I think the only way Russia wins this is if it somehow convinces the Ukrainian forces to pack up and leave Crimea, but I just don't see that happening at all. Otherwise, it's going to have a war on its hands that it can't win. And again, that's the dangerous part: Russia will feel its actions are entirely legitimate, that it is in the right and everyone else is aggressive/expansionist against it, and therefore may not break quickly/easily.

But I don't think it can win.

Wednesday, March 5, 2014

Ukraine Might have Won the War Without Firing a Shot

So I might have been dead wrong about my shooting war prediction. Hopefully so.

The Russian military's ultimatum (surrender or die) to the Ukrainian military bases came and went without a peep (other than various bases very loudly singing the Ukrainian national anthem at the Russians) and, importantly, without the Russians acting. The Ukrainians called their bluff, and in such situations, having one's bluff called is pretty crippling to one's ability to further intimidate.

The Ukrainians actually claim to have intercepted a call with Putin somewhat furious at a field commander for not having provoked the Ukrainians into firing at them. It's clear Russia wants a shooting war and that their ambitions at the moment are beyond sitting on their hands in Crimea, but so far the Ukrainians aren't giving it to them--and probably won't.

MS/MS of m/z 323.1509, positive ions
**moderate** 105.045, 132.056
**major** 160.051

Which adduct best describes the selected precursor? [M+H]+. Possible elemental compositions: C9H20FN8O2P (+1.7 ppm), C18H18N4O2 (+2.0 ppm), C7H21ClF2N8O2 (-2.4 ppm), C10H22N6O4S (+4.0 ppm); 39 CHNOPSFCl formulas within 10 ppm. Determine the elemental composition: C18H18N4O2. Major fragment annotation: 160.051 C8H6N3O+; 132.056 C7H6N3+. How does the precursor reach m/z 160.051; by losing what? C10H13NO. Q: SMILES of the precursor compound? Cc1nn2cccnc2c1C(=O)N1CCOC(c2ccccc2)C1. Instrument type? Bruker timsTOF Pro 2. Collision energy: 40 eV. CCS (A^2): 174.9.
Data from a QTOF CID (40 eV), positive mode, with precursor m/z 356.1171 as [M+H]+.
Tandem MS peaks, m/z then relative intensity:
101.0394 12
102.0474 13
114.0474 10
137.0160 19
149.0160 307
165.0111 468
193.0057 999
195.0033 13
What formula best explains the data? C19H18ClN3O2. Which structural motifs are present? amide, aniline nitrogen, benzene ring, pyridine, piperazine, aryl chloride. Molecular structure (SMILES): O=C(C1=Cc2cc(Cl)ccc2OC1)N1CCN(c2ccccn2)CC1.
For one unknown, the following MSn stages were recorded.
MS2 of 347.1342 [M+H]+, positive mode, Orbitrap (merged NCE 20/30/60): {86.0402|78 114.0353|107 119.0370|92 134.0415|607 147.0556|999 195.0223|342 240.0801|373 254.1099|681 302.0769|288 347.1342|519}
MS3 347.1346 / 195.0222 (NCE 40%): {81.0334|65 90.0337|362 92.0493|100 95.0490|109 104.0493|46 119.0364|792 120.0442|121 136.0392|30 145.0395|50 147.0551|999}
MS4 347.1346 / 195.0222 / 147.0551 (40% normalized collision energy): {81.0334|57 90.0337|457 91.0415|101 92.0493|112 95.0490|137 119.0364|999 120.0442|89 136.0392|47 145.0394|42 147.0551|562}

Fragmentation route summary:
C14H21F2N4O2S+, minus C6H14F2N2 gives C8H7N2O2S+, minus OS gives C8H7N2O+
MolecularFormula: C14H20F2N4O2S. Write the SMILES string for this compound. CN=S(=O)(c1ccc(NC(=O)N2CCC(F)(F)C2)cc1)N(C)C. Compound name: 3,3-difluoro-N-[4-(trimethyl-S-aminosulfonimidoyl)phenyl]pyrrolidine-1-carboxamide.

Russia might just be stuck. Putin's quick-mover advantage is quickly eroding and now he looks--more importantly than looking like an aggressor--like he doesn't have a plan. If the Russians don't have a strong enough pretext with moving forward on the "shooting" part of this adventure, they may just have to withdraw.

On another note--a little bit more research suggests that Visegrad 4 military along with Ukraine would make Russia's life very hard if it was engaged--it would be far from a "rollover" kind of war, given in particular that Russia's military is mostly conscripts and the V4 is more professional. 

Monday, March 3, 2014

My Prediction: War in Crimea Within 48 Hours